Going Green: The Consumption and Inner-Workings of Cannabis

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Going Green: The Consumption and Inner-Workings of Cannabis

It no longer surprises me to hear “Hey, want a joint?” or “Let’s blem” at parties, back alleys, parks, and even school. Friends with red eyes, clouds of smoke, the burnt-grass aroma, and an extended hand holding a rolled up paper with a lit end have become social norms.

Known as Mary Jane, weed, pot, marijuana, joint, etc. this plant-based drug’s popularity and prevalence extends more than any other recreational drug. The drug derives from Cannabis sativa, or hemp, a lush, tall plant with tooth-edged leaves (Figure 1.0) and its major drug ingredient called delta-9-tetrahydrocannabinol or THC.

When users consume these drugs, they wait for the subjective effects of it without regard to the effects marijuana has on their biological systems.

Between the consumption and the giggles, the anxiety, the high, how does cannabis get into and affect our systems?



Users typically roll up the golden yellow or dark green resin, light it, and smoke it. Sometimes users smoke weed with a tobacco pipe.

The commonly bought resin is combined with tobacco ingredients to prevent overdose and to make it burn easier.

When smoked, THC burns with the plant material, vaporizes, cools, condenses into fine droplets, forms smoke, and enters the body through inhalation. Once inside, the drug dissolves into fats, clings to the lung lining membranes, enters the blood, swims to the heart; the heart pumps the drug all over the body, including the brain where majority of the cannabis receptors reside.

Most users prefer this way of ingestion so that they have power and regulation over how many puffs to take, in addition to the rapidity of drug activity in the brain.

Oral Ingestion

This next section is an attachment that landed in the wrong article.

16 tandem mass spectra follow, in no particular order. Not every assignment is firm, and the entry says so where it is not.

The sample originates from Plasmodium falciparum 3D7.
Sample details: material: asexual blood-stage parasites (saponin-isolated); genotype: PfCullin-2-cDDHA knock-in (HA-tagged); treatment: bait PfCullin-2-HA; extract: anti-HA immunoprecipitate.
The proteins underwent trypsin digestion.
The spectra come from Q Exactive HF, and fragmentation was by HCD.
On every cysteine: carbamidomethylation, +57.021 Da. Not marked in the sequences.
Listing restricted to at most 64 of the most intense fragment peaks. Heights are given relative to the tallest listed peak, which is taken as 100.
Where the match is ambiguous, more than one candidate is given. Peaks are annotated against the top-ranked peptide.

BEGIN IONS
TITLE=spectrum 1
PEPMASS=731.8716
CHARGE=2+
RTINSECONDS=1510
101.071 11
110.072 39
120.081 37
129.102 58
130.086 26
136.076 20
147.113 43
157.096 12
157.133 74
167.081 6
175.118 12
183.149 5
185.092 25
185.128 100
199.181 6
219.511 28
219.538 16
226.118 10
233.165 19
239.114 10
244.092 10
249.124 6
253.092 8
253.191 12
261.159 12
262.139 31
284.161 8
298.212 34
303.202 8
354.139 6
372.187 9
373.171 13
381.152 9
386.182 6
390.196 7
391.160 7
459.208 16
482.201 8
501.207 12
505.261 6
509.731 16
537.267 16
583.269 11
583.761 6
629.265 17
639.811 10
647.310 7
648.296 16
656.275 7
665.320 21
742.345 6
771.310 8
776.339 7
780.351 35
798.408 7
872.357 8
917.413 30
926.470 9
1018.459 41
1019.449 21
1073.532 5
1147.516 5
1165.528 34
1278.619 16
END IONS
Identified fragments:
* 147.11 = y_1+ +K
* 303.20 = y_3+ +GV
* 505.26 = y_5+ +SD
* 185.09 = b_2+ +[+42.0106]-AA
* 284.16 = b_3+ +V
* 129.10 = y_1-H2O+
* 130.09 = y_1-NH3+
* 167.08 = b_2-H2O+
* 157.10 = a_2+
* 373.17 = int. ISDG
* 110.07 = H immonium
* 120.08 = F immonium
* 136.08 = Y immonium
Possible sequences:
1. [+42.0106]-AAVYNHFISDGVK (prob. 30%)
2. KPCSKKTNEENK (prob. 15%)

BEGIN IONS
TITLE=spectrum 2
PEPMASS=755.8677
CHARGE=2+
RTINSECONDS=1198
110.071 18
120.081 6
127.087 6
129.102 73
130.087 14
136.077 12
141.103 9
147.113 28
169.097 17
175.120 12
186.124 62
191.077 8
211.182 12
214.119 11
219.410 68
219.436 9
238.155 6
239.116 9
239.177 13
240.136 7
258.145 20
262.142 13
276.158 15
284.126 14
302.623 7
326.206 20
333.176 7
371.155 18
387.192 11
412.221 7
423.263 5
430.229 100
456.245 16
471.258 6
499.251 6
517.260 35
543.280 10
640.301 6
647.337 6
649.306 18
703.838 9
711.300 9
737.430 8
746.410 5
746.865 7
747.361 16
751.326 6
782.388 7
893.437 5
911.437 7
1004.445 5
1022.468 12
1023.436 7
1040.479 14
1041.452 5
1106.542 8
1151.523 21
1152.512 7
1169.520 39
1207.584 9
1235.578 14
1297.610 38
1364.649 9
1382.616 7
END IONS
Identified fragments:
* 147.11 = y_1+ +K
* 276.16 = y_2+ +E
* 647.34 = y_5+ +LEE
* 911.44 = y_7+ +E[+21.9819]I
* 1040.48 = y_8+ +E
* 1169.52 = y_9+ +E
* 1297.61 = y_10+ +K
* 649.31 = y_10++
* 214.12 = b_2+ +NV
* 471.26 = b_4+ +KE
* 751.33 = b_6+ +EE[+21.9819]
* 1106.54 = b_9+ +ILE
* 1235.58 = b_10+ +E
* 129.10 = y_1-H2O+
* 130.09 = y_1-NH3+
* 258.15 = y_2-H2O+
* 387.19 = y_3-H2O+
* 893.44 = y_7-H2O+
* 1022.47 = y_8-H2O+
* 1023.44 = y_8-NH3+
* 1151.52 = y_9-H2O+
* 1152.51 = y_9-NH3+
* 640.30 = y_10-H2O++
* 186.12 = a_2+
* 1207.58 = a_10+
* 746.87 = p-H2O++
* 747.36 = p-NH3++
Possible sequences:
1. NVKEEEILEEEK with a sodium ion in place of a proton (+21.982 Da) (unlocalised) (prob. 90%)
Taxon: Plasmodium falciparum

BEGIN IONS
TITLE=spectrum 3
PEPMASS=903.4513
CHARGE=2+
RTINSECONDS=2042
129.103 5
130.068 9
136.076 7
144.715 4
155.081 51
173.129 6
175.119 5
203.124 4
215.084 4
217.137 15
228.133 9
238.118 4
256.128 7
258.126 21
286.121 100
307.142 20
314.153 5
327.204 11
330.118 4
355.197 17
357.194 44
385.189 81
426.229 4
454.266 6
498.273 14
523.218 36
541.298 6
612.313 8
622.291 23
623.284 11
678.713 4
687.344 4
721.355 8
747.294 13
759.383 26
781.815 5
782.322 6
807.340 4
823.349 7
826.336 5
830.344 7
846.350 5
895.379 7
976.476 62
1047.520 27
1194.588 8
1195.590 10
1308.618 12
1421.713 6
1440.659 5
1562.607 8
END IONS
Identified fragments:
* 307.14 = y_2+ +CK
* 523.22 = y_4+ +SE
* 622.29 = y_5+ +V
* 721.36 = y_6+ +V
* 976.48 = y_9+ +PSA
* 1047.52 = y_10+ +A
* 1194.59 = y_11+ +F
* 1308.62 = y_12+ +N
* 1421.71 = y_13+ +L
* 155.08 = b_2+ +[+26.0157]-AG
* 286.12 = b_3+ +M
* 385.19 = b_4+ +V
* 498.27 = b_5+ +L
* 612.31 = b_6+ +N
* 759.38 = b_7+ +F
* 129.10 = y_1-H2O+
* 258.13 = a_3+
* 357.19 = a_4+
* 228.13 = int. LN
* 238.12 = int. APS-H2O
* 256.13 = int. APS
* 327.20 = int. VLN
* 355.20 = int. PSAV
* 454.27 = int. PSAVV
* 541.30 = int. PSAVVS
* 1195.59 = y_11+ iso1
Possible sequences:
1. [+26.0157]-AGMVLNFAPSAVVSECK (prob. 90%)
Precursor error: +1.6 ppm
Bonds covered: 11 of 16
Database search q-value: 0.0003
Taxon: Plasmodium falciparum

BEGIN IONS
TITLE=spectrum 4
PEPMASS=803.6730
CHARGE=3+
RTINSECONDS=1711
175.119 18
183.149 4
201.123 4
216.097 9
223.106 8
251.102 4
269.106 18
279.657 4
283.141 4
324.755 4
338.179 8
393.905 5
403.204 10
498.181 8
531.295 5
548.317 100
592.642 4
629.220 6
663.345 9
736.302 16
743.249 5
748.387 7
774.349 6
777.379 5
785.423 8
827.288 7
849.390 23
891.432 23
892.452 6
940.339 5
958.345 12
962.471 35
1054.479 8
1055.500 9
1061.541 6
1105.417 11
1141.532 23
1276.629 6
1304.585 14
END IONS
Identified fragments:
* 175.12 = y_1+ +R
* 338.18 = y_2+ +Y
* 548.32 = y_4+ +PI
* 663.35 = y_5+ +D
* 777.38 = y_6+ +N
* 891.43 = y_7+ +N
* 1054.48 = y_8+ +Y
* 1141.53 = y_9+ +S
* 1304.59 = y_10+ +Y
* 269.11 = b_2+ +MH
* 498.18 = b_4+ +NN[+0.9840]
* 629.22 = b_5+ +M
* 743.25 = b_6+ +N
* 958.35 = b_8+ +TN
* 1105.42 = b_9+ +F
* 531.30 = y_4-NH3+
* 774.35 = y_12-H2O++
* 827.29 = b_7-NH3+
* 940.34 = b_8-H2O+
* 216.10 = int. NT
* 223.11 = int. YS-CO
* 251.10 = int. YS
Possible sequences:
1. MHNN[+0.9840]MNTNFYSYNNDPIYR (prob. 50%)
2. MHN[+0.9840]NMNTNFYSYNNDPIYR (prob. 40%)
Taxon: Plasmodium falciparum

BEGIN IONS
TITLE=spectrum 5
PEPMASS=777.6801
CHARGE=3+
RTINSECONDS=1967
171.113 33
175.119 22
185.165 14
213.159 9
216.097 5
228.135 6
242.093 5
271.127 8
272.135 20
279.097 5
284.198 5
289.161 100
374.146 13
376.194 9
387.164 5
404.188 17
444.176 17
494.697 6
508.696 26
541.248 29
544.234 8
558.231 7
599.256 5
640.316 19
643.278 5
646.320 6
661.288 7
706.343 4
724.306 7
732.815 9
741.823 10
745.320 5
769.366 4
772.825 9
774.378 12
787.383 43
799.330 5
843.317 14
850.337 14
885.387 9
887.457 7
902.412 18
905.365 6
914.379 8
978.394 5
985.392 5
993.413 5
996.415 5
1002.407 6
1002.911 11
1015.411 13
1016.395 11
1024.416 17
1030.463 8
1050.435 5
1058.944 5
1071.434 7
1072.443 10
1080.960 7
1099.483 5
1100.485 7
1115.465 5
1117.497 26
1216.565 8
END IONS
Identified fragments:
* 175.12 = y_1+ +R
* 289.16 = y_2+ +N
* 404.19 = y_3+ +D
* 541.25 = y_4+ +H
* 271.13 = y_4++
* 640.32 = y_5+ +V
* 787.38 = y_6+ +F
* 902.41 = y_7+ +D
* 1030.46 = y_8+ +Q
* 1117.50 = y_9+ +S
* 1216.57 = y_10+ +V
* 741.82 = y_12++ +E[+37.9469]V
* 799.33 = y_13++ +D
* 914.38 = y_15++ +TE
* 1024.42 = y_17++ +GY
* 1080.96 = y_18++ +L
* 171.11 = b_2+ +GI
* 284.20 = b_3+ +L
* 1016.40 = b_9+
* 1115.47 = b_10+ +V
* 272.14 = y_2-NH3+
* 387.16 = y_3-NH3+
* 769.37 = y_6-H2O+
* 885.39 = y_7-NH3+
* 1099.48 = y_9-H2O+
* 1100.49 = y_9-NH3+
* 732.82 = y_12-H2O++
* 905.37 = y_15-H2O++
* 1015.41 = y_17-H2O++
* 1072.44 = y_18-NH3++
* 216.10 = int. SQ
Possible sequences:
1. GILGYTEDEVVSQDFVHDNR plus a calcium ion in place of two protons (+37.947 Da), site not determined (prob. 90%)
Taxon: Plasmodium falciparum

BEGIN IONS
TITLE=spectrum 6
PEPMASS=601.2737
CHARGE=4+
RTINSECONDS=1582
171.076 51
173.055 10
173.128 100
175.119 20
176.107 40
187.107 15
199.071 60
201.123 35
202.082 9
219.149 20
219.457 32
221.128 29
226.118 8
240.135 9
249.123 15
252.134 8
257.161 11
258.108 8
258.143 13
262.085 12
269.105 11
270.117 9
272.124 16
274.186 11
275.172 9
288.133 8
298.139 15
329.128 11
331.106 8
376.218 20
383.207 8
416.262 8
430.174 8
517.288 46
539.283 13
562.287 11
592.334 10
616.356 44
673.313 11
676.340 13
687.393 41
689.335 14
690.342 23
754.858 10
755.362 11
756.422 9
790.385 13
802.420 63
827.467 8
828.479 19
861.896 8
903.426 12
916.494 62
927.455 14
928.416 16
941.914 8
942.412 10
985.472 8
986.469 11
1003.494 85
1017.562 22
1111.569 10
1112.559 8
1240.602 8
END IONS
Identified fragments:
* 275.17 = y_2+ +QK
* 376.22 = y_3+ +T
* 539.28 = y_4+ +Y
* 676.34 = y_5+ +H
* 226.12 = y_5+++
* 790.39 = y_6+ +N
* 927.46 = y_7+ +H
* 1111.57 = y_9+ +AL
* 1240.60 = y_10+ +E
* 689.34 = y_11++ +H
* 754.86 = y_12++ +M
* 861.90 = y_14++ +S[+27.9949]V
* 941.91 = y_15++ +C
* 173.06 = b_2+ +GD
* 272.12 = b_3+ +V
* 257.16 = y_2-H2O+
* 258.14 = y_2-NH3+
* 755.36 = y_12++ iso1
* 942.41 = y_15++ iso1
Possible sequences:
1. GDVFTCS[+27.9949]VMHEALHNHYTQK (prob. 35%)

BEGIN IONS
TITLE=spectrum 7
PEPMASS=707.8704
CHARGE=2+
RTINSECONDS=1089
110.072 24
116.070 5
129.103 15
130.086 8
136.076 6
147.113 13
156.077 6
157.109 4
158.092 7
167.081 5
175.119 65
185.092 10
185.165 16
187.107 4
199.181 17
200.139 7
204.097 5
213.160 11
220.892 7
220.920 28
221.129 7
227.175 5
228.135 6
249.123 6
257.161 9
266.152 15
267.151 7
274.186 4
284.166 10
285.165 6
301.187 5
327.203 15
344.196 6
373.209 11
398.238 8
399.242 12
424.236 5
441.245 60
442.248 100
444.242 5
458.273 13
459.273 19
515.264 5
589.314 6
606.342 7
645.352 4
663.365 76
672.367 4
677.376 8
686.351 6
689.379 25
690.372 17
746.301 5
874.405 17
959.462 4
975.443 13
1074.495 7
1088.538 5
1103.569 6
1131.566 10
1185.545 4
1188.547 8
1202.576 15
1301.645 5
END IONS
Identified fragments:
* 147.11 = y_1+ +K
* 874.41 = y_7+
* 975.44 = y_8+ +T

Ingesting the drug via the mouth turns off users because of its unpredictability, slowness, and inaccuracy. Oral consumption of the drug leads the drug first through the digestive system—the liver, the metabolism—which minimizes its effects.

Its effectiveness and potency wear off with the gradual movement through the body, and the extraction of its nutrients—albeit the drug has very little to none—through the metabolism process.

Also, the liver breaks down THC into 11-hydroxy-delta-9-THC (11-OH-THC), a very similar molecule to THC but lesser in amount.

Plasma levels in 11-OH-THC amounts to only a third of THC’s, lessening its potency. Fig 2.0 illustrates the molecule mutation.

Medical authorities use dronabinol, capsules containing the drug suspended in sesame oil, the only legal formulation of THC.

Some users add their hashish in brownies. They call these brownies “hash brownies”.

Other Ways of Absorption

One may also take marijuana through the rectum. Consumption via the anus bypasses the digestive system; more importantly, the liver and the problems of metabolism. Rectal suppository allows for the delivery of drug twice to the brain while maintaining its potency and effectiveness. Significant variety among the outcomes of individuals who take this route call for more research.

Figure 3.0 shows the differences in the length of experienced highness using the three ways of consumption. Peak blood levels caused by THC occur within 1 to 4 hours of ingestion in oral absorption, whereas smokers reach peak blood levels by the time they finish smoking the joint. Smoking triumphs in the question of the most preferable way of intake, but users innovate new ways every time.

Cannabis in the Body

Visible effects of cannabis in the system include red eyes, giddy behaviour, uncontrollable laughter, etc. Underneath the surface, the drug works intricately to produce these effects.

THC, Cannabinol and Cannabidiol